He has called for a new, religious Muslim generation and is building it. He has said that women are not equal to men, imprisoned dozens of journalists, and has come close to starting a new civil war in his own country. Now Turkish President Recep Tayyip Erdogan has a proposal for Europe: We'll take more refugees if you make us members of the EU.
To date, Turkey has taken in about 2.5 million Syrian refugees, at a cost of over €7 billion, by most estimates. Europe, by contrast, has given shelter to fewer than 500,000. Now, the EU sits poised to take in millions more – potentially 1.5 million to be settled in Germany alone, despite political controversy about their arrival. Many of those refugees, who are fleeing ISIS in Syria and Iraq, arrive in Europe illicitly via the Turkish-Greek border, making Turkish cooperation in Europe's efforts to stem the tide of asylum seekers critical.
During talks in Brussels on Oct. 5, Erdogan expressed willingness to cooperate – for a price. He wants visa-free travel of Turkish citizens through Europe (never mind that such an arrangement would also presumably allow Turkish members of the PKK, a terrorist group, also to enter Europe visa-free); he wants a "safe zone" for Syrian refugees on the Turkish-Syrian border, where they can be settled, if only temporarily, and a "no-fly" zone over the area; he wants Turkey to be named a "safe third country"; and he wants stalled discussions about Turkey's EU membership to restart.
The reasoning behind this demand is clear: with new elections slated for Nov. 1 in Turkey and his numbers falling in the polls, Erdogan needs to show both diplomacy and strength. Being designated a "safe third country" would establish (inaccurately) that his Turkey is a democracy. "The EU defines a safe country, to where migrants can be deported, as one with 'a democratic system, no persecution, no torture or inhuman or degrading treatment or punishment, no threat of violence and no armed conflict,'" the Guardian reports.
More importantly, getting the EU to bend to his requests would be a sign of his machismo no one could overlook, while sending a signal to his opponents that he is still the man who can best represent Turkey to the world.
Then there's the money. Turkey's economy is in freefall. The lira in recent months has hit historic lows against the dollar and the euro (currently trading at nearly three liras to the dollar and 3.5 to the euro). That €7 billion in costs for housing refugees comes to more than ₺25 billion– not insignificant given the country's ₺89 billion debt. EU membership means, of course, not only the possibility of EU currency and monetary exchanges, but EU funds.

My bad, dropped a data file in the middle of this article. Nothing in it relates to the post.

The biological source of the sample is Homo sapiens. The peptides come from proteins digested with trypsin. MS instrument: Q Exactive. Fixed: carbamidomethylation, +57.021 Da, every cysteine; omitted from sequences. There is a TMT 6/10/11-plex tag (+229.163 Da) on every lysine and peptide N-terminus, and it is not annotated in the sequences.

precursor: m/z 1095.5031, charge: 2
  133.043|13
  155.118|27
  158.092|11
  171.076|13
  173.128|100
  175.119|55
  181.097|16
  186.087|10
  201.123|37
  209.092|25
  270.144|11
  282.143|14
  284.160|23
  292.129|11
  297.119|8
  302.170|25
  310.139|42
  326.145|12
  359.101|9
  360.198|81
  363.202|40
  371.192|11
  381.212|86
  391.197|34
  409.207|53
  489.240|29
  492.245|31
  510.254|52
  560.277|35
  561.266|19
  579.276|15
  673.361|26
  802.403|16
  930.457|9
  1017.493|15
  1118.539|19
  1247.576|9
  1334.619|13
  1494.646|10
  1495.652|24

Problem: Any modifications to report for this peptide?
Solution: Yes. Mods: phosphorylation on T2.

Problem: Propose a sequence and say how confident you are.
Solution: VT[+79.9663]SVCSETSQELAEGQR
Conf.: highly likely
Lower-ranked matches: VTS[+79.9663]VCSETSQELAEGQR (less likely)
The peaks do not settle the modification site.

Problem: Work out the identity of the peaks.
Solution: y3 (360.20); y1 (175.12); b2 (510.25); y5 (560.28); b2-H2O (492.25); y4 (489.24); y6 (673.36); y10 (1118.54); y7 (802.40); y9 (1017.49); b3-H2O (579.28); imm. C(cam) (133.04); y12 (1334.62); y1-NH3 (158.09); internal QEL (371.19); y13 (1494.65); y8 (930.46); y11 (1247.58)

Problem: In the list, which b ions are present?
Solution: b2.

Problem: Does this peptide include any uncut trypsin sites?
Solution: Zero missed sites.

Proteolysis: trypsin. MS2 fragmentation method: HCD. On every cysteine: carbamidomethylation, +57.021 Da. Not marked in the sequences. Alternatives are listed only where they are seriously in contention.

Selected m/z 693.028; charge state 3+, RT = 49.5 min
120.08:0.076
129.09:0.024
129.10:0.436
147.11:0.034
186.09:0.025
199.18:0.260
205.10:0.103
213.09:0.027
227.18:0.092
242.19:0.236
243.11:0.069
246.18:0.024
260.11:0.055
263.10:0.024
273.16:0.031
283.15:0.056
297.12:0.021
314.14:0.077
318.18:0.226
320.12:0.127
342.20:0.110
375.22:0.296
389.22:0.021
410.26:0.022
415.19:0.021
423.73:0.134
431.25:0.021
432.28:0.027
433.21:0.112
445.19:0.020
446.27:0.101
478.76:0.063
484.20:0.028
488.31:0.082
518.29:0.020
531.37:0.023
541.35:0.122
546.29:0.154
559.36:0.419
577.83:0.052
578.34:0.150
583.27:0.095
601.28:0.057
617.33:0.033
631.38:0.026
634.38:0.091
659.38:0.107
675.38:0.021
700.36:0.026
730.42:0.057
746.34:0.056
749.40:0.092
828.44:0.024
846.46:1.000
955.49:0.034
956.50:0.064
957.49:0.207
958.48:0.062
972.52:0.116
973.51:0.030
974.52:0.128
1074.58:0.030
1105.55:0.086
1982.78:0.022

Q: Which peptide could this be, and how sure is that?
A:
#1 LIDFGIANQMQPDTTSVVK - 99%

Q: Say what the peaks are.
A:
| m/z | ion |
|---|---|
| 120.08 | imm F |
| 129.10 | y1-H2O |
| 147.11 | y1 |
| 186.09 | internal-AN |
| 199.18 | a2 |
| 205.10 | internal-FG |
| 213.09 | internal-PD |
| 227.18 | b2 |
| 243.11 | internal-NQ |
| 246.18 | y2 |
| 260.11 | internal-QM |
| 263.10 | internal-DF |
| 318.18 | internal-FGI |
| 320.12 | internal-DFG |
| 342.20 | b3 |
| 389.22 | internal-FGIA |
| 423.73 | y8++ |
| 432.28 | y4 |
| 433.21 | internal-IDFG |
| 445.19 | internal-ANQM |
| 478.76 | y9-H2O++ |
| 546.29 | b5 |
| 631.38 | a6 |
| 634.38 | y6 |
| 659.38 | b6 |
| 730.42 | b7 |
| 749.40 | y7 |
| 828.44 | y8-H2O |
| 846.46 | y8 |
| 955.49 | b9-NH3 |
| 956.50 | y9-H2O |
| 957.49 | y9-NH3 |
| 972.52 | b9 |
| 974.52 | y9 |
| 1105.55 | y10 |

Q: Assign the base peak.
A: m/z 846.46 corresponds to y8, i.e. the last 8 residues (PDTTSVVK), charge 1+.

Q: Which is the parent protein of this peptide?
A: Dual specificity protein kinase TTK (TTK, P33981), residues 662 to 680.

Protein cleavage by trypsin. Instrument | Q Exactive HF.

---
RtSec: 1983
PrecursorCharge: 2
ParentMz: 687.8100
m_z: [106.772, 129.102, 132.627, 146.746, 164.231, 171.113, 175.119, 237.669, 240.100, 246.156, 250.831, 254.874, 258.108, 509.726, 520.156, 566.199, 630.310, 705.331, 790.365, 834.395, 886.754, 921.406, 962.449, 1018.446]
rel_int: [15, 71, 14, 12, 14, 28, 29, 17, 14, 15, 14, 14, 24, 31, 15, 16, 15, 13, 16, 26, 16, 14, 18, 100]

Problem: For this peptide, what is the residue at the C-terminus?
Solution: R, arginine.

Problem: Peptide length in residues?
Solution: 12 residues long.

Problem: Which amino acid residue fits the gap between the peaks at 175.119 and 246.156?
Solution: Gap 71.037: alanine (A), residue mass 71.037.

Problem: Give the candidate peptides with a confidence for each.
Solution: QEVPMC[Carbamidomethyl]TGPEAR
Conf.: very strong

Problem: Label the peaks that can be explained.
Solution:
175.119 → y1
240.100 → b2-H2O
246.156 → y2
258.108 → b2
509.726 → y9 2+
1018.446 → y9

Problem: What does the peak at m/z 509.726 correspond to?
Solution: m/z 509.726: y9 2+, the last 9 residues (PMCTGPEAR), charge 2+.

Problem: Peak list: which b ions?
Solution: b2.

But the European community, fighting as it is about paying Greece's bills, is hardly about to take on anyone else's. Europeans are certainly unlikely to take up the costs of Turkey's refugees when they are already struggling to find a way to pay for the ones Turkey is allowing to penetrate Europe's borders. And previous concerns about Turkey's human rights record under Erdogan have only worsened in recent years. Exactly what makes Erdogan then think that Europe will welcome his country now?
The answer is obvious: ISIS. Erdogan wants EU and U.S. support in fighting ISIS and at the same time in deposing Bashar Assad. The EU and U.S. want Turkey's support in fighting ISIS and managing the refugee crisis – a crisis that has ballooned into inter-European infighting, the erection of razor wire fences, and overall political confusion.
Europe needs Turkey's cooperation. And it is prepared to negotiate heavily to get it. "The European Union is ready to take up all issues with Turkey," European Council President Donald Tusk said in the Brussels talks.
But just how far? With Turkey as part of Europe, ISIS would be fighting on Europe's own borders. Even a perfect Turkish state would have trouble getting into the EU under such conditions.
Tayyip Erdogan, however, is accustomed to getting his way, or else. Hence some now are expressing concerns that if he doesn't get what he's asking for, he will simply release hordes of Syrian refugees through Europe's gates. He has, as one Dutch newspaper noted, now handed Europeans a strong and bitter pill. One can only hope they have the courage not to take it.
Abigail R. Esman, the author, most recently, of Radical State: How Jihad Is Winning Over Democracy in the West (Praeger, 2010), is a freelance writer based in New York and the Netherlands.